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Warrior is served by Birmingham TV stations. Birmingham is part of the Birmingham/Anniston/Tuscaloosa television market, which is the nation's 39th largest. The major television affiliates are: WBRC 6 (FOX) WBIQ 10 (PBS) WVTM 13 (NBC) WTTO 21 (CW) WBMA-LD 33/40 (ABC) WIAT 42 (CBS) WPXH 44 (ION) WABM 68 (MyNetworkTV).
- John Arnold Austin, recipient of the Navy Cross
- Harry Salmon, baseball pitcher in the Negro Leagues
- "2017 U.S. Gazetteer Files". United States Census Bureau. Retrieved Jul 7, 2018.
- "Population Estimates". United States Census Bureau. Retrieved 2014-06-07.
- "Population and Housing Unit Estimates". Retrieved March 24, 2018.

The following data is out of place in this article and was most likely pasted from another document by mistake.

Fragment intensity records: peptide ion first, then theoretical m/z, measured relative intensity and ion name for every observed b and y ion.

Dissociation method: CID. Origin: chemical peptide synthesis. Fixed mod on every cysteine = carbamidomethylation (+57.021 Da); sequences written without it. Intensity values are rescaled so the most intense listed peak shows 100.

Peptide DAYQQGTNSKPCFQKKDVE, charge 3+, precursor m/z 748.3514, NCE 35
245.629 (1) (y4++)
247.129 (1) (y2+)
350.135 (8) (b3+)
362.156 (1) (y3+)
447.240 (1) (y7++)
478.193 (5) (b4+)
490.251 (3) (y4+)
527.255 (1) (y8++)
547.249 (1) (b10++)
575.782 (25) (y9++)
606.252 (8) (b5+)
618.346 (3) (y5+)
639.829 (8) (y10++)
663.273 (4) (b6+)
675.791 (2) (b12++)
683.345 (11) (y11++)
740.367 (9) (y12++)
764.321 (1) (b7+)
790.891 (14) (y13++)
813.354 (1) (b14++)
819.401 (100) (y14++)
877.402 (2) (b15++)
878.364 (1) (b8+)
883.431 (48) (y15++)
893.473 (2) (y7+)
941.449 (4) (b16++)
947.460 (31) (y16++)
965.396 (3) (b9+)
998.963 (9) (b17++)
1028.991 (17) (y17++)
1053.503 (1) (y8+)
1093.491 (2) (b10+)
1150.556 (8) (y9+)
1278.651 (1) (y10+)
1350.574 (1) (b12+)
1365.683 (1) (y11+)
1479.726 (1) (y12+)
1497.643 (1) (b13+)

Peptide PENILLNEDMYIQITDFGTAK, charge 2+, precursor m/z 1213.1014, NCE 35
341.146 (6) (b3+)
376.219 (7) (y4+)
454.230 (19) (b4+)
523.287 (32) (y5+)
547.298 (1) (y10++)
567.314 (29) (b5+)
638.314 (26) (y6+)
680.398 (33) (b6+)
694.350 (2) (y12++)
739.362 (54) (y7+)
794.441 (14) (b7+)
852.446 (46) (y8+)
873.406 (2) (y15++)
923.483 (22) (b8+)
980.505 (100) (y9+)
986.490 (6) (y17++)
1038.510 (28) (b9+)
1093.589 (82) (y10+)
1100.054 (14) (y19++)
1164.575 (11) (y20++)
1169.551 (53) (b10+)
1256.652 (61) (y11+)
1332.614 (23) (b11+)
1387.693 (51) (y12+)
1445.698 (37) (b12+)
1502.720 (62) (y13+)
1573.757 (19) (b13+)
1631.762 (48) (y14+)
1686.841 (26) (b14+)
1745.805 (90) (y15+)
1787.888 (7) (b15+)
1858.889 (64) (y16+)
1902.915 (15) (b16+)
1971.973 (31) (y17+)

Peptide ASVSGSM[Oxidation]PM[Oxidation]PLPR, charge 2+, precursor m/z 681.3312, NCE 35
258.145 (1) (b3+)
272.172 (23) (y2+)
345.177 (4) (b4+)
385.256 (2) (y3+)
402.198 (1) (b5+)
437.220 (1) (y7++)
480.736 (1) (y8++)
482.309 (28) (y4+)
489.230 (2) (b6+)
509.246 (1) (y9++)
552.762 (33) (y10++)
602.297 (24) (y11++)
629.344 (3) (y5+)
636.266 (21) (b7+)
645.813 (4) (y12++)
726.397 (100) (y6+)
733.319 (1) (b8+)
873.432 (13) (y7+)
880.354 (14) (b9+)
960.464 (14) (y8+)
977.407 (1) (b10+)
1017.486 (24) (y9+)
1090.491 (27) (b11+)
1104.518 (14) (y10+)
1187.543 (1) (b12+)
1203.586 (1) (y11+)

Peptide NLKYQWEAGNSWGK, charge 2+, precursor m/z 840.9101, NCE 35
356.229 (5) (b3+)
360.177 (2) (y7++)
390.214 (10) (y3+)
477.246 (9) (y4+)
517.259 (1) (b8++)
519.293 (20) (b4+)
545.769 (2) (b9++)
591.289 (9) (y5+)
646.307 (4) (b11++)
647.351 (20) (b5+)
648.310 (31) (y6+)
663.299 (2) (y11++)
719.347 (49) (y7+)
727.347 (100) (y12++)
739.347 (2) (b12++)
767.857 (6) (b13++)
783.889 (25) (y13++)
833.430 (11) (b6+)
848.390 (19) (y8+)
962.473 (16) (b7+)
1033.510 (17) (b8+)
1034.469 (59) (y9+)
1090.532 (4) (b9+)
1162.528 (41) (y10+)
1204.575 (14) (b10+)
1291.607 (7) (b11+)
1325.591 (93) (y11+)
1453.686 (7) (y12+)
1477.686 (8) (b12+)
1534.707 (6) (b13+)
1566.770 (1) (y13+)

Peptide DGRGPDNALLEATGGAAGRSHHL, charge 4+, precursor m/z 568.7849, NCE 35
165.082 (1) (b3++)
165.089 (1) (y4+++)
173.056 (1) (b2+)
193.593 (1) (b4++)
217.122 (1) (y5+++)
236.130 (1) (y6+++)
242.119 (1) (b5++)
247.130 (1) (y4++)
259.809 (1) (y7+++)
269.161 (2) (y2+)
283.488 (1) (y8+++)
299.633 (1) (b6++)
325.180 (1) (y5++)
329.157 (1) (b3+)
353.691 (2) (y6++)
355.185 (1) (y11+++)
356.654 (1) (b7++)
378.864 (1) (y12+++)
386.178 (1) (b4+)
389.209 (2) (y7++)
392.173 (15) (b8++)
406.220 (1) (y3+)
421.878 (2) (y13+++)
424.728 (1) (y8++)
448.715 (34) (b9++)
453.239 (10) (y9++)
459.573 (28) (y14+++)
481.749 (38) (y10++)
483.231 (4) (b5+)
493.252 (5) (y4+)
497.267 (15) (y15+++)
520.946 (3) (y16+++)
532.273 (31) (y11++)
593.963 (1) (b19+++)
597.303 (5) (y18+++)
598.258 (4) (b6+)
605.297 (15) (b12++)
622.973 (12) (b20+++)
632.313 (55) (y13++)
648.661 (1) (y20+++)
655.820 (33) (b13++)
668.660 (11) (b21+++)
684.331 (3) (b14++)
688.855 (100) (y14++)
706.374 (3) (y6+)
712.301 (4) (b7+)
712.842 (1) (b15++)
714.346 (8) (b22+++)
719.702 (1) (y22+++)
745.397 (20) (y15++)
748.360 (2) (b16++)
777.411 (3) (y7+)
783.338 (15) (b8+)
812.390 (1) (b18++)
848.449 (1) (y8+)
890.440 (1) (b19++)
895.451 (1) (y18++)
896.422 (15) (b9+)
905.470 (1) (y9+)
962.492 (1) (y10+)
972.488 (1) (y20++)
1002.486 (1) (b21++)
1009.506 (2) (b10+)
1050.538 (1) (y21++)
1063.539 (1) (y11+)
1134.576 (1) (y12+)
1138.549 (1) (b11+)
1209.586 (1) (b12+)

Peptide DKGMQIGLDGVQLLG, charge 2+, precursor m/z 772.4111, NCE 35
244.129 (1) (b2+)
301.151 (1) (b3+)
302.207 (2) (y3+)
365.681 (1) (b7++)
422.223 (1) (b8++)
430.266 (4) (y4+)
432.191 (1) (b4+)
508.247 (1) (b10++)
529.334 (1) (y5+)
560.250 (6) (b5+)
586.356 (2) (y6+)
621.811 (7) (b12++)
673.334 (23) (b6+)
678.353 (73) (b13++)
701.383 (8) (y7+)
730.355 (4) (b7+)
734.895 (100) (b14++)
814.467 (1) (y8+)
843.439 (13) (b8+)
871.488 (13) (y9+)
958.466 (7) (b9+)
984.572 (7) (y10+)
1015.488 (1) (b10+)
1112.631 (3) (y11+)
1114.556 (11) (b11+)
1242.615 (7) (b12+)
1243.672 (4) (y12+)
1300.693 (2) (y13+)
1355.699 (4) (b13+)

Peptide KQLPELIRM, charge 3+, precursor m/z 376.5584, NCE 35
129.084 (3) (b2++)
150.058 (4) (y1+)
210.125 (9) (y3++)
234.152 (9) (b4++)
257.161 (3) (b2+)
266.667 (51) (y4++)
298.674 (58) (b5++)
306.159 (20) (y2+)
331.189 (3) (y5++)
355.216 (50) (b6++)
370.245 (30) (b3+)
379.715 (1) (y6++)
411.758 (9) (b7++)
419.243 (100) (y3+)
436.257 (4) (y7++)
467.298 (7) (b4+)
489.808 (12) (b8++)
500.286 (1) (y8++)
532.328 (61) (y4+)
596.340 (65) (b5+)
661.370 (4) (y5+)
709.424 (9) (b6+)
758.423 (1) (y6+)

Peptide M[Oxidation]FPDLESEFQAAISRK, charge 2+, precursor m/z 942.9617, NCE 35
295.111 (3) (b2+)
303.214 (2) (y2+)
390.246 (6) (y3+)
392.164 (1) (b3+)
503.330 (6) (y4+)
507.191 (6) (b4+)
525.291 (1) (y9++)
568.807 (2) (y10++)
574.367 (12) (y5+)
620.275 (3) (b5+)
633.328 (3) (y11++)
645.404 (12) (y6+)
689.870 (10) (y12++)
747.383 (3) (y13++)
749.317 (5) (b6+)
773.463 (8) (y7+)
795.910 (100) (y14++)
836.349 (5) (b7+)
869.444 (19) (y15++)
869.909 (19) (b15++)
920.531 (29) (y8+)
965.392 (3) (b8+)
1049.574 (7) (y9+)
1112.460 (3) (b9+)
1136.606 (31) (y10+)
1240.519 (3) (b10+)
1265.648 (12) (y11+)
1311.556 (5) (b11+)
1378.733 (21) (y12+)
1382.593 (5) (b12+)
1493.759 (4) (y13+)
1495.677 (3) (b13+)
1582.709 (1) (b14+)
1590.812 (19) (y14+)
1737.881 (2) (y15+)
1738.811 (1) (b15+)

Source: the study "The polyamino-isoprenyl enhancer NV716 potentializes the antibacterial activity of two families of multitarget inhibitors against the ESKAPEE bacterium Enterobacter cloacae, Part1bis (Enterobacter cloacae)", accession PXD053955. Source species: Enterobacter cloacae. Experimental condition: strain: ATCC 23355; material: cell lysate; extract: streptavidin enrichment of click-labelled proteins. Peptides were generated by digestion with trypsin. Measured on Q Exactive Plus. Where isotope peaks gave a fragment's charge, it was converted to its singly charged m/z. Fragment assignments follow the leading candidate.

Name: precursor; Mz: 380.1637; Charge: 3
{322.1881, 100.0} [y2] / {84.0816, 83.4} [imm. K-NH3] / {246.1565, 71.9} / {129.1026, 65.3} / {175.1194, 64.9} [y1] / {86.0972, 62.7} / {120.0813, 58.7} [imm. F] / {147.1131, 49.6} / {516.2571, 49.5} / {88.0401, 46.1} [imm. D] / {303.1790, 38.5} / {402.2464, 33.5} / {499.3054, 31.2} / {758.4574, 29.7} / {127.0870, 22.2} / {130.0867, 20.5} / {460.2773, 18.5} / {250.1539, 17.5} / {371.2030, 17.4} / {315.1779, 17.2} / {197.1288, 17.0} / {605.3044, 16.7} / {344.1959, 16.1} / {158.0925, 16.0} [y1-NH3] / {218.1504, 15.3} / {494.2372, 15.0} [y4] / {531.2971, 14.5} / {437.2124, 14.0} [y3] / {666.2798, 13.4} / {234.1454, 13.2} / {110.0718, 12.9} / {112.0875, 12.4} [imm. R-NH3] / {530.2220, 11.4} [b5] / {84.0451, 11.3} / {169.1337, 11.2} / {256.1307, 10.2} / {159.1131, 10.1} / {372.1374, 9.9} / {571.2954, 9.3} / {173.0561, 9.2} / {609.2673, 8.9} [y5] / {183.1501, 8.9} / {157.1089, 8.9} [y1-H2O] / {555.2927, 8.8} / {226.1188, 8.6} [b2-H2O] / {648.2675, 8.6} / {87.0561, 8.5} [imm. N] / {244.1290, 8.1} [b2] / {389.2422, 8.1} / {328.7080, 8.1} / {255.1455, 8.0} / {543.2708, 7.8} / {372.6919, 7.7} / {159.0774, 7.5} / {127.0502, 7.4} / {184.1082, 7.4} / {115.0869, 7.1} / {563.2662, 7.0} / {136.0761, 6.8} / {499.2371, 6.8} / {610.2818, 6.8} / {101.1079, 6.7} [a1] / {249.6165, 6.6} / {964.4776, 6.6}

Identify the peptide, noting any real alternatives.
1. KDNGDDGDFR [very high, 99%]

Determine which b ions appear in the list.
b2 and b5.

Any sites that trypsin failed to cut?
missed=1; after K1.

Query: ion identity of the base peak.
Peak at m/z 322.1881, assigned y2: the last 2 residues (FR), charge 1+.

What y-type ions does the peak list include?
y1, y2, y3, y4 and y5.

- "Geographic Identifiers: 2010 Demographic Profile Data (G001): Warrior city, Alabama". U.S. Census Bureau, American Factfinder. Retrieved September 17, 2013.
- Alabama Police Officer Arrested After Series of Arsons, by Kyle Whitmire, New York Times, 26 May 2012
- Moyer, Armond; Moyer, Winifred (1958). The origins of unusual place-names. Keystone Pub. Associates. p. 137.
- "US Gazetteer files: 2010, 2000, and 1990". United States Census Bureau. 2011-02-12. Retrieved 2011-04-23.
- United States Census Bureau. "Census of Population and Housing". Retrieved August 10, 2013.
- "Annual Estimates of the Resident Population: April 1, 2010 to July 1, 2013". Retrieved June 7, 2014.
- Gore, Leada. "Remains of hundreds of U.S. sailors, including some from Alabama, should remain undisturbed in mass graves, Navy says". al.com. Alabama Media Group. Retrieved 29 April 2015.
- "Harry Salmon Negro League Statistics and History". baseballreference.com. foxsports.com. Retrieved 29 April 2015.